Judson College’s nursing program off to strong startcomment (0)
August 9, 2012
By Mary Amelia Taylor and Michael J. Brooks
For almost 175 years, Judson College students have been making a significant impact on the world around them by combining academics with faith and service. Last November the college added another academic program to equip students to serve when the Alabama Board of Nursing granted provisional approval (initial approval status for new nursing programs) for the Associate Degree of Nursing (ADN) program.
The two-year ADN program requires 72 credit hours. Upon completion students will receive an associate degree in nursing and be eligible to sit for the NCLEX-RN (Registered Nurse) Board Exam.
The first nursing class began clinical rotations this summer after a spring semester in Judson’s state-of-the-art classroom facilities and skills lab.
“We had 30 students in our inaugural class and will have about 30–40 new ones in the fall,” said program director Kandace Shoults. “And we’re adding two new faculty, too, as we move forward.”
Shoults said that Judson’s administration and board of trustees have been extremely supportive of the program.
“This support has ensured that more-than-adequate resources, time and attention are focused on nurturing and mentoring students and equipping them for service to their communities,” she said.
Former college trustee chair Charles Dunkin, of Birmingham, said the trustees talked seriously about the new program for more than two years before giving approval.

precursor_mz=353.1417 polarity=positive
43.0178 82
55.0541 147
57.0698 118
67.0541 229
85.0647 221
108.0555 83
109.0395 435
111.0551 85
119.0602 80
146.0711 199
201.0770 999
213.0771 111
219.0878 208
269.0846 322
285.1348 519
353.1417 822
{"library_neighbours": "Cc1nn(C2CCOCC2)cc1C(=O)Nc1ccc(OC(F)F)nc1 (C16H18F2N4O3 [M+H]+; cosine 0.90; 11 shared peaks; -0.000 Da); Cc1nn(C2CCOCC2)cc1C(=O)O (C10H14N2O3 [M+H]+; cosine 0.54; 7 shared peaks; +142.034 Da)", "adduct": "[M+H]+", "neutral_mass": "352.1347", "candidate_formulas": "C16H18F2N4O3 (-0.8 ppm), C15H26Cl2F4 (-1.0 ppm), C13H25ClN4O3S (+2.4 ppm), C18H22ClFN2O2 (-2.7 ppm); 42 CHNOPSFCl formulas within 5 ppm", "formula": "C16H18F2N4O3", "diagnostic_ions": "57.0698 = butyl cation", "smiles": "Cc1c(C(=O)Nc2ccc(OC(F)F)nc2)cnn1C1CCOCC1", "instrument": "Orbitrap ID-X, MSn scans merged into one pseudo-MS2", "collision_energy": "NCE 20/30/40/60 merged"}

“There’s a real shortage of nurses in the country and the nursing program here fits like a glove,” Dunkin said. “It’s a natural outgrowth of our science program and it gives Judson another opportunity to serve the community.”
Shoults explained that the ADN program is focused on training students in quality, compassionate healthcare.
Because of Judson’s unique location in Marion and the college’s longtime involvement in service projects in rural settings, emphasis in the program includes training in rural health. The program specifically honors commitment to service in rural areas through a Nursing Loan Scholarship program offering forgiveness of the loan through work in underserved areas.
Judson’s nursing program has clinical contracts with Vaughan Regional Medical Center, Bryan Whitfield Memorial Hospital in Demopolis, Druid City Hospital, DCH and North Harbor in Northport, Bibb Medical Center, Tuscaloosa V.A. Medical Center, Amedisys Home Health, the Perry County Nursing Home, Southland Nursing Home and the Marion Clinic.
Shoults attributed the strong relationships with existing clinical sites to Judson’s reputation as a Christian institution and its students’ practical adherence to the standard of academic pursuit of truth informed by the example and teachings of Christ.
“Our students live their faith on campus, participate in weekly chapel and are committed to making a difference for Christ on the job,” she said.